Responsibilities include:

  • Overseeing daily business operations
  • Contributing, completing, or delegating office tasks and procedures 
  • Ensuring efficient office operations and functions
  • Ordering equipment and supplies
  • Conducting job search procedures
  • Coordinating staff schedules
  • Executing employee payroll
  • Employing other software programs to organize and manage office procedures
  • Fulfilling other duties not requiring a full-time employee, such as marketing and social media 

Medical Billing and Coding Specialist

Your medical billing and coding specialist is the person in your office who ensures that you get paid. For your dental practice to work effectively, it is imperative that they understand how to speak the language of insurance companies. They need to know the necessary paperwork involved in the process of payment. Someone who is skilled in this area is crucial to the success of your practice. 

Responsibilities include:

  • Communicating with insurance companies
  • Making sure billing procedures are followed
  • Ensuring billing is coded properly
  • Completing paperwork for timely payment 

Empowering Your Dental Employees

Learning to effectively motivate your dental team is an essential part of dental practice management. Developing and maintaining a performance measurement system can be a valuable tool for empowering your dental employees as you start your dental practice.

A performance measurement system is a method of laying out a set of measurements to gauge an employee’s on-the-job performance. It’s a process to evaluate how well an employee is doing their job.

Your employees can see this process as a negative. It can feel like you are checking up on them, judging them, and criticizing their work. But this does not have to be the case.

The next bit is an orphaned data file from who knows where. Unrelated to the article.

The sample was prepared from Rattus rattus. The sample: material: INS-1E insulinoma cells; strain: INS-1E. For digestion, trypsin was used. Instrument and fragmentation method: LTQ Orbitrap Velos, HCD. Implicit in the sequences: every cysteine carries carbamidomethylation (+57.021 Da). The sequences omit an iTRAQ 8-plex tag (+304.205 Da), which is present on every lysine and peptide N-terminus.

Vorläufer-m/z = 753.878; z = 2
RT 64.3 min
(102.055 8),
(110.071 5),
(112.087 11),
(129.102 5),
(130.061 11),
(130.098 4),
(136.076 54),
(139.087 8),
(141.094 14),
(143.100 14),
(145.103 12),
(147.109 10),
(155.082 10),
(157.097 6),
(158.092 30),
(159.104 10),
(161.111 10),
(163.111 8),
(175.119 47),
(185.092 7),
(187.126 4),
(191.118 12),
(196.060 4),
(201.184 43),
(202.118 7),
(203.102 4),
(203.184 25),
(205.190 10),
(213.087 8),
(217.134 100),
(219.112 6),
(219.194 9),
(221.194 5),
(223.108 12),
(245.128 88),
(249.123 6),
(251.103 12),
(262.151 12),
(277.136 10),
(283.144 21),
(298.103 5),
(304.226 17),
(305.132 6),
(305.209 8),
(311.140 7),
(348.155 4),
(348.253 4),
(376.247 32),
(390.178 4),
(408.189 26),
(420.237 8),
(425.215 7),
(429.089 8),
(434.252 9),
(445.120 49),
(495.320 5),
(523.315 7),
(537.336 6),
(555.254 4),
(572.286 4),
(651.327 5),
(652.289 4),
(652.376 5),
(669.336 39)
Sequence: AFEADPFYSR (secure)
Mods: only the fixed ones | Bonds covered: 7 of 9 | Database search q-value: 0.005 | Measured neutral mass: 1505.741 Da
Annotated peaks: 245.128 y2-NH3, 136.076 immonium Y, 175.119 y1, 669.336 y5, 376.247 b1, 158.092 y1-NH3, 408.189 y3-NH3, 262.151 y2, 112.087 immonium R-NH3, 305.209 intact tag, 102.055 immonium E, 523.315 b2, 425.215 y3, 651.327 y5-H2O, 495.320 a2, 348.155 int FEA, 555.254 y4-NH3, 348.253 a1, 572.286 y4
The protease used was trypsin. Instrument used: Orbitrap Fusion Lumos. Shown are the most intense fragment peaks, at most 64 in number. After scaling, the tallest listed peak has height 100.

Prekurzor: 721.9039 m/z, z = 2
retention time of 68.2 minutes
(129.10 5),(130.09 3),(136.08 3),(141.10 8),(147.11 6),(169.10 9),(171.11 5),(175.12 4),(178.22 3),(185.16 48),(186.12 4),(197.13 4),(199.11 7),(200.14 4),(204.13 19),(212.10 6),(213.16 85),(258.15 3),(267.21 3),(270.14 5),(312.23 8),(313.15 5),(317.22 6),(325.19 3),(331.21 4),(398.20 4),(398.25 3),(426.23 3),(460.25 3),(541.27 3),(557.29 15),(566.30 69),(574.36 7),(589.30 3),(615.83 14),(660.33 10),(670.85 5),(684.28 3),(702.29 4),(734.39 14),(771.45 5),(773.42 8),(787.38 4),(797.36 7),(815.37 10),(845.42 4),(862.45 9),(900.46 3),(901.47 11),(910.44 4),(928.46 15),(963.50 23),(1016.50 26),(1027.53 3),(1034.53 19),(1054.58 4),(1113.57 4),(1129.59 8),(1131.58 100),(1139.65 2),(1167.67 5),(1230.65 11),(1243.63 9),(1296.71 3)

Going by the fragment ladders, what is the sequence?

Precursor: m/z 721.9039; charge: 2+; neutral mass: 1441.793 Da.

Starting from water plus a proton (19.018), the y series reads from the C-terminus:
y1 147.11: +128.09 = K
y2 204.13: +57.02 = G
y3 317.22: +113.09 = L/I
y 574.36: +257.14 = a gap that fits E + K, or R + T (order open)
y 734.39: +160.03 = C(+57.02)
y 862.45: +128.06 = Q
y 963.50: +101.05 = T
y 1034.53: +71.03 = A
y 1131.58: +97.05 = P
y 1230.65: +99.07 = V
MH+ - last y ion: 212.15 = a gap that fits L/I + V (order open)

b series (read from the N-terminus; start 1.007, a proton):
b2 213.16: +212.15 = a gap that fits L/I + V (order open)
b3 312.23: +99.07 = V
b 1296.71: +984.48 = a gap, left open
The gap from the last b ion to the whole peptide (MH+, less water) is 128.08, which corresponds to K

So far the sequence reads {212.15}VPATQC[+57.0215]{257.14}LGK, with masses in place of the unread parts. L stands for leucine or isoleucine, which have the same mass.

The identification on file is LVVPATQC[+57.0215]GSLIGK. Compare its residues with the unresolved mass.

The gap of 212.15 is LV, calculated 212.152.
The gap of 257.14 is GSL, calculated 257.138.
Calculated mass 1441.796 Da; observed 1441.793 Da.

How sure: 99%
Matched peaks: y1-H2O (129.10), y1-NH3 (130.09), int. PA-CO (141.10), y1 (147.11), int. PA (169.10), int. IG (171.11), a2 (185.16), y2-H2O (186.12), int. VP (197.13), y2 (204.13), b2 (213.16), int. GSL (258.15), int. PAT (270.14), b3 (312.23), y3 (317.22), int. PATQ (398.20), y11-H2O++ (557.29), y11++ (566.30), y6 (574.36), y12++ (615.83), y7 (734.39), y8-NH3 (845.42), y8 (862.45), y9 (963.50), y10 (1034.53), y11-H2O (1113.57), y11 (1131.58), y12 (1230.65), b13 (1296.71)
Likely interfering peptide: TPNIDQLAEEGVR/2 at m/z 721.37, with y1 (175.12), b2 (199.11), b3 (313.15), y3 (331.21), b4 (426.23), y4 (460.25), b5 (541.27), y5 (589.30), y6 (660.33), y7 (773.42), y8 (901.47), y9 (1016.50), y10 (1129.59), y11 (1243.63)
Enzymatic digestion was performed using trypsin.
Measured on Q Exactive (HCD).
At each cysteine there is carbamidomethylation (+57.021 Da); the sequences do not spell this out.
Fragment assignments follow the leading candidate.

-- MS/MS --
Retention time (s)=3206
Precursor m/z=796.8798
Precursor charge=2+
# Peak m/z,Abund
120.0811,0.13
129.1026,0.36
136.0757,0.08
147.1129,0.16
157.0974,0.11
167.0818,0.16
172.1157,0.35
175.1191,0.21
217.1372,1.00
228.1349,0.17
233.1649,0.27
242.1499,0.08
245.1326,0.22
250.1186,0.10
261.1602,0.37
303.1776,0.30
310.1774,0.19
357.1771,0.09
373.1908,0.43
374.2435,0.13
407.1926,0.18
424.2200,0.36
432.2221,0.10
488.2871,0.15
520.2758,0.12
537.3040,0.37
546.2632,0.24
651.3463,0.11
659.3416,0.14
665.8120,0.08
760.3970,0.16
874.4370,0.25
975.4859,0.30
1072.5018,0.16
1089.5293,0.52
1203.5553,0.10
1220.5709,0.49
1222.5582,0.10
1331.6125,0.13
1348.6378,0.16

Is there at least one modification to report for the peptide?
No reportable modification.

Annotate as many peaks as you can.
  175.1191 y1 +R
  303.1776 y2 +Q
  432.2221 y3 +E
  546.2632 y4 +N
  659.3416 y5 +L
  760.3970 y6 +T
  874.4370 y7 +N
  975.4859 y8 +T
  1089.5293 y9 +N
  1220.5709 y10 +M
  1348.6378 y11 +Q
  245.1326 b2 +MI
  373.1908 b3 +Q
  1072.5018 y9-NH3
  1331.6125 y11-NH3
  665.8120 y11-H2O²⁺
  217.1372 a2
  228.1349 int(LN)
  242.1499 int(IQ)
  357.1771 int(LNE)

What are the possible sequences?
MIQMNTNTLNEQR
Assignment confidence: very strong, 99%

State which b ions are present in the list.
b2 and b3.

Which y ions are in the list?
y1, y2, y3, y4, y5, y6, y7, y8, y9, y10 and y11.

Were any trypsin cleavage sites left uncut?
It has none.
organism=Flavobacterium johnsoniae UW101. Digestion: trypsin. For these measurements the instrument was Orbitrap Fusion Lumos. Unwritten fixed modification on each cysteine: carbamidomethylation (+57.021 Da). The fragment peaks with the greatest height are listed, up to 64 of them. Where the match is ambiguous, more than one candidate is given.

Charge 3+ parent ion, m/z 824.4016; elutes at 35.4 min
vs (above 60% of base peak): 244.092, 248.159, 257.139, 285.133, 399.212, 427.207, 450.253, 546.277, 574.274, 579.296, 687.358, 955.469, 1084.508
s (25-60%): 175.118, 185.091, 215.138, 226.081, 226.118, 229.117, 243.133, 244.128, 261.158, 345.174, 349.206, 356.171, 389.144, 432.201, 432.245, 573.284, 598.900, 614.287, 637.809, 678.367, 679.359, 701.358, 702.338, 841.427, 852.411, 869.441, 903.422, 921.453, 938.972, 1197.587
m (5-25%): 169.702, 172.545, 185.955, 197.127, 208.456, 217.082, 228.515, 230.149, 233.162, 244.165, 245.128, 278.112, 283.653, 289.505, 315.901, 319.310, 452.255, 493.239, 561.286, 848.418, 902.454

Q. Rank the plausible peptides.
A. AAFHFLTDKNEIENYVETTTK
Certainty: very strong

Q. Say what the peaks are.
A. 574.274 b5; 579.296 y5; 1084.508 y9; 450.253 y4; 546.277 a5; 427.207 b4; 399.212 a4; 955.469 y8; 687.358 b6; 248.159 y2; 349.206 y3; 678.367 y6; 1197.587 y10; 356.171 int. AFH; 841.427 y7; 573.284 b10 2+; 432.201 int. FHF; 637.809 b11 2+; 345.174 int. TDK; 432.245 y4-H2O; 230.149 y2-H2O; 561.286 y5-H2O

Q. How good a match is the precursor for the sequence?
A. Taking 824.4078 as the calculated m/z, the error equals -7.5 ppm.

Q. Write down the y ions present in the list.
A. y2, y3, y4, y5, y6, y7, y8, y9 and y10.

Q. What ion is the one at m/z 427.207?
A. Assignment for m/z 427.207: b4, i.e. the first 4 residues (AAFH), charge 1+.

By taking not only the interests of your practice into consideration, but also that of your employee’s career goals can make the process a net positive. It is an opportunity to set up an effective dialogue. You can motivate your employees by showing an interest in them as valuable individuals who contribute to the success of your practice. 

A performance measurement system includes three basic components:
  • Goal Setting
  • Performance Review
  • Performance Improvement Plan 

Goal Setting

Goals are specific objectives that can be reached over time, whether financial, in patient care, or on a business process. Effective performance goals align with both an employee’s job description and with the business goals of your practice. Goals need a timeline along with achievement steps and measurements. Clearly communicating and documenting goals supports employee commitment.

Goals can include:

  • Specific accomplishments to work towards
  • Projects to complete
  • Knowledge or skills to acquire
  • A challenge for growth in the position 

Performance Review

Setting goals is one thing, but reaching them does not happen without assessment.  

The evaluation process needs to measure an employee’s:

  • Strengths and weaknesses
  • Contribution to the practice
  • Career development path
  • Training and growth
  • Promotion and pay increase decisions

Employees need to know if they are meeting expectations. Having an on-going and timely feedback process helps motivate employees and builds successful relationships between you and your team. 

Performance Improvement Plan

When you start your dental practice, your employees are new to working for you. This can result in unclear communication and employees falling short of meeting expectations. It’s important to have a process to evaluate, communicate, and set an improvement plan. Implementing an action plan with reasonable steps and necessary training can be the difference between difficulty in filling roles and building a successful team. A documented performance improvement plan also serves as a record if you need to ultimately let an employee go.

Dental practice management consultants can help you start your dental practice right by further developing effective employee management processes. 

Building A Successful Dental Team

When you start your dental practice, it is vital to understand what employees you need for your core team, who is best suited to fill those roles,  and how to empower them to execute their responsibilities. It’s the first step to building a successful team and a successful practice once you open your office doors.